There was, though an increase in the detection of fake notes in Rs 100 and Rs 50 denominations. The RBI says, “Compared to the previous year, there was an increase of 35 percent in counterfeit notes detected in the denomination of Rs 100, while there was a noticeable increase of 154.3 percent in counterfeit notes detected in the denomination of Rs 50.” On black money, the government had in August 2017 said that nearly Rs 3 lakh crore that had remained out of the banking system was deposited in banks post-demonetization. It claimed that over Rs 2 lakh crore of black money reached banks.

More than 105 people had died in the post-demonetization rush for cash across the country. Demonetisation also hit small-scale businesses. According to the Centre for Monitoring Indian Economy (CMIE), demonetization caused the loss of about 15 lakh jobs. The CMIE compared the employment data for January-April 2017 with the figures for the September-December quarter of 2016, when demonetization was implemented.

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Farmers Protests: A Conundrum Which Shook Up Many Innocent Lives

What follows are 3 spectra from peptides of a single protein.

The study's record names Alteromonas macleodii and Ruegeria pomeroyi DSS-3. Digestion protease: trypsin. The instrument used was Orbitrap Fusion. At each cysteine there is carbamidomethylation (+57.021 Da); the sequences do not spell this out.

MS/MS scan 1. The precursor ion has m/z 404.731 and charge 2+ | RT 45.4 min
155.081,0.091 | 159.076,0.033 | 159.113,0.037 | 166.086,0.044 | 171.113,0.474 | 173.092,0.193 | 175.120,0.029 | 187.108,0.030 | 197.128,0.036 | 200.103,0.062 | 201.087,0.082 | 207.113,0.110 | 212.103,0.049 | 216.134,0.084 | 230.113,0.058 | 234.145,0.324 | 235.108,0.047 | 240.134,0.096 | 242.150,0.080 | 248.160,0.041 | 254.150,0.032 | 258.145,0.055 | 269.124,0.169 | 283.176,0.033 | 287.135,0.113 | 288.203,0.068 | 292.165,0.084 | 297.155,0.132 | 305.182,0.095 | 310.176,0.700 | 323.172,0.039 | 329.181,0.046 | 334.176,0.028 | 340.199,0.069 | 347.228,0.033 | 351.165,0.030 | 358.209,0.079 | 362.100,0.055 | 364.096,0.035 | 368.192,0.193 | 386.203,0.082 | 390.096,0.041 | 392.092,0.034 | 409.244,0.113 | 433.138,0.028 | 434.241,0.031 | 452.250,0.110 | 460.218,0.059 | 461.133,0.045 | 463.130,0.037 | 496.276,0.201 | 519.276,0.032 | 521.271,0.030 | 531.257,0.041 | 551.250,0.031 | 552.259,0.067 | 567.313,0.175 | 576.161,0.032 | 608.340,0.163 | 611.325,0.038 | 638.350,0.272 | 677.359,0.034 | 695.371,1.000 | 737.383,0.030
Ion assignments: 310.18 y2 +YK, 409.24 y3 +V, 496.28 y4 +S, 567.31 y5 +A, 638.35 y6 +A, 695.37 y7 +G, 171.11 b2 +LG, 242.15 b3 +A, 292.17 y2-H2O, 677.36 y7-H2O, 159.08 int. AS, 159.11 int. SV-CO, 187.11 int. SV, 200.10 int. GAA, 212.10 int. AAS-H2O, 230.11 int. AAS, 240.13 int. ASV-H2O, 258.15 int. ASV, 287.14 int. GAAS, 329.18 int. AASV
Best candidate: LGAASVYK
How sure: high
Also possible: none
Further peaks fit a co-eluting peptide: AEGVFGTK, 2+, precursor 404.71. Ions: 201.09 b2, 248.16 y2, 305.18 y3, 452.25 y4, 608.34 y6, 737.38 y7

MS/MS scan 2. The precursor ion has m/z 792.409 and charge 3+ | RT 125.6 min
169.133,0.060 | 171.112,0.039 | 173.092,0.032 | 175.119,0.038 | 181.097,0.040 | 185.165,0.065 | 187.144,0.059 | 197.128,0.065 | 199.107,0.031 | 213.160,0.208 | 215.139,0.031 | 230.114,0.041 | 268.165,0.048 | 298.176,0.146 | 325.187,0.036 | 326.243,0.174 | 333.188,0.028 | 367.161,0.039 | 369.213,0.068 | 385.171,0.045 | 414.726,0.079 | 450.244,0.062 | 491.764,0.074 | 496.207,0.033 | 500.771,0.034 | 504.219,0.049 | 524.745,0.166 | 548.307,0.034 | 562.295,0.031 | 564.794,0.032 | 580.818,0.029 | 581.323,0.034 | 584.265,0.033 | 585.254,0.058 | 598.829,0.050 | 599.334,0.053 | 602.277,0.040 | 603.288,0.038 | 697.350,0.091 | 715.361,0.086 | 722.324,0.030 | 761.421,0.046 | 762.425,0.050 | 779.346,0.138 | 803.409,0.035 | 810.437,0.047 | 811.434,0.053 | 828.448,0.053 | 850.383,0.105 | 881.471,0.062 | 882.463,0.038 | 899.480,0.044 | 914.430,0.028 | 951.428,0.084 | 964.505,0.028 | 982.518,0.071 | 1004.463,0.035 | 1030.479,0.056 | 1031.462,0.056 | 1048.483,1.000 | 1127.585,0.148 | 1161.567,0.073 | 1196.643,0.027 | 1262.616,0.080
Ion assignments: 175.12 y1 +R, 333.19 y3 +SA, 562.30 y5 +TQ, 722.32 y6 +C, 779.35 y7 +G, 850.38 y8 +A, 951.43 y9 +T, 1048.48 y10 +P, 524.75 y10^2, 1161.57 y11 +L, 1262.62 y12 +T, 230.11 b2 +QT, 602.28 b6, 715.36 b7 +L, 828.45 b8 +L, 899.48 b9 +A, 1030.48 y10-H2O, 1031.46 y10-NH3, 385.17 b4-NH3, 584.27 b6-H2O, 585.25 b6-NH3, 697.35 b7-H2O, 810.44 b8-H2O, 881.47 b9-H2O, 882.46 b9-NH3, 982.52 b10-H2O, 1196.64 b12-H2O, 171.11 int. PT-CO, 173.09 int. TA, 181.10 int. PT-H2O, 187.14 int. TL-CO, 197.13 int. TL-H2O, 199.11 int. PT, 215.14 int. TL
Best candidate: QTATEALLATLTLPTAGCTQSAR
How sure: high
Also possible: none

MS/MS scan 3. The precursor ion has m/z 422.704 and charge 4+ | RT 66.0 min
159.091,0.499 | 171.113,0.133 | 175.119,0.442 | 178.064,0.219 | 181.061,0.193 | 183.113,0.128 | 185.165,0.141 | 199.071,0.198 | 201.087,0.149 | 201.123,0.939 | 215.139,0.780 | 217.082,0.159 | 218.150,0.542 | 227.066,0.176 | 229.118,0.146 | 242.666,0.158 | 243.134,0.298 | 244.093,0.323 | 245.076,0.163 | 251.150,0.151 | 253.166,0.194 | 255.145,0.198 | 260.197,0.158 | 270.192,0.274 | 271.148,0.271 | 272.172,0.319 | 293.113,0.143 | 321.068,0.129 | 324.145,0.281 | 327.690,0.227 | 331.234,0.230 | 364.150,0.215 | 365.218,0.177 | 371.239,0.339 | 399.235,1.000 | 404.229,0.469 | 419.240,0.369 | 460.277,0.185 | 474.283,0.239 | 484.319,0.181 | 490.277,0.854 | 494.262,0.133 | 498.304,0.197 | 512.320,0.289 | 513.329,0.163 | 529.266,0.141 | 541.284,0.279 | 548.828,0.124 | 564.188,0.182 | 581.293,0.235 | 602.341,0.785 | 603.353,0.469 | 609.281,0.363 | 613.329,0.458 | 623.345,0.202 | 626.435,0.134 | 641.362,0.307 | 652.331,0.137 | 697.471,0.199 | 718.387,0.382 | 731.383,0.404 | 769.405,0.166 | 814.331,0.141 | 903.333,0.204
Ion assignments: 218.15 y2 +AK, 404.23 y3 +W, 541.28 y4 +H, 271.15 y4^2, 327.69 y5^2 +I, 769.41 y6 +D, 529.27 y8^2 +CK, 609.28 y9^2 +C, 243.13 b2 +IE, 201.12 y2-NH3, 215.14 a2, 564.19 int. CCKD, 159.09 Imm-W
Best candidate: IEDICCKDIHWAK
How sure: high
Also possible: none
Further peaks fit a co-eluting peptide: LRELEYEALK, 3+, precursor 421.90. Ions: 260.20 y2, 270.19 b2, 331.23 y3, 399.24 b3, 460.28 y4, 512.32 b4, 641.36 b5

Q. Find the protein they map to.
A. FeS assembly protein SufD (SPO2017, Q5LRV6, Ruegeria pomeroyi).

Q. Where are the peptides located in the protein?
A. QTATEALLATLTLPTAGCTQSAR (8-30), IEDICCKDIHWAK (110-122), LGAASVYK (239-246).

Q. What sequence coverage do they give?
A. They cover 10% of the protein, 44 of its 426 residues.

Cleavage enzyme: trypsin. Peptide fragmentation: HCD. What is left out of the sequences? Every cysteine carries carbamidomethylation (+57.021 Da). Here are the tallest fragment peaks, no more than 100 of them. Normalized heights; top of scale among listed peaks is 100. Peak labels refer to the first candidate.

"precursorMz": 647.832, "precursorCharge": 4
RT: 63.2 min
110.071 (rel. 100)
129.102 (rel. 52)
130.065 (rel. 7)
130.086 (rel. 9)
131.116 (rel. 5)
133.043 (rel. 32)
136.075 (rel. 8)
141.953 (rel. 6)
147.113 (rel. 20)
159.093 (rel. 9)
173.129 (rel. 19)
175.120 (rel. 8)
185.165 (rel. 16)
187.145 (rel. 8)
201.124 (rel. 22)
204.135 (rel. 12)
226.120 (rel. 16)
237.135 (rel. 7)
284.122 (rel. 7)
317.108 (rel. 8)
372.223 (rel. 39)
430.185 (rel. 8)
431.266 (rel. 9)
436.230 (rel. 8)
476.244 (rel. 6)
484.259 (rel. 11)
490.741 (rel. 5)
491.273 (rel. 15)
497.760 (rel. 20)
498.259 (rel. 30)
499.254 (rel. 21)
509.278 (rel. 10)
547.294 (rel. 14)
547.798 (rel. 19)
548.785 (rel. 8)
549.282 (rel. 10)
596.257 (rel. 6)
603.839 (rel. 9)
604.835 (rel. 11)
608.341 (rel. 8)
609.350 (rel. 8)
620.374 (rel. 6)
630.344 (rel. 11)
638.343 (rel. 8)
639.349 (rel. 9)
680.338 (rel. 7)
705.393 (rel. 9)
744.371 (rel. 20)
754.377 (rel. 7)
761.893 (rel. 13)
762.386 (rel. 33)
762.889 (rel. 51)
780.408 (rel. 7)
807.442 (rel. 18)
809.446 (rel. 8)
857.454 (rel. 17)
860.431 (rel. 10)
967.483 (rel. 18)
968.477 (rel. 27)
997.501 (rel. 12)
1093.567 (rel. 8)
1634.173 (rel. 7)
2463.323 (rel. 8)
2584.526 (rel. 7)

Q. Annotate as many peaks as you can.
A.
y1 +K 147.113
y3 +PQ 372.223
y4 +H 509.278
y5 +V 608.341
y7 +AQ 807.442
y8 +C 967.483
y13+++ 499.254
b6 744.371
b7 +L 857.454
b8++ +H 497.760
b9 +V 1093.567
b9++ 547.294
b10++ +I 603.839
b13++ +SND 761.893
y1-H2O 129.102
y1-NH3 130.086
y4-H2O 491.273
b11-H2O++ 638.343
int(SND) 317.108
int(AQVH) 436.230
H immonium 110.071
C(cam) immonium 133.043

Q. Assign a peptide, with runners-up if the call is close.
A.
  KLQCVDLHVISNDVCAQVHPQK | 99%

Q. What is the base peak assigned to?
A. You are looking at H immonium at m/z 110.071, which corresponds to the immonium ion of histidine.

A fresh war of words has ensued between the supporters and opponents of demonetization broadly aligned along the political divide. Was demonetization a success or failure? It is for the readers to decide in the view of known demonetization facts. The protests didn’t halt as a new Dilemma prompted up last year when the farmers were left stranded on the cliff. Farmer protests in India have come a long way.

The efforts made by Prime Minister Narendra Modi to localize the agricultural sector in the country and reduce the government’s intervention into its processes and functioning. The farmers with the current set of protection laws and policies are still exploited to a very greater extent. Ignoring the biggest hindrance of the Indian economy, corruption, the farmers fear that fewer state interventions will leave the agricultural industry at the mercy of the greedy corporates that would not only extract produce wrongly but would also contribute to rather degrading their quality of life.

Whether it comes to fighting for basic rights such as pricing of the produce, subsidiaries, tax policies on farm products, improving their standard of living, etc. or making their demands heard through various ways and means, the farmer although the biggest community in India accounting for more than 70% of the population, have been largely suppressed. What stems from such protests in the farmers is the lack of accountability and responsibility on the part of the government that should be contributing towards the betterment of this sector.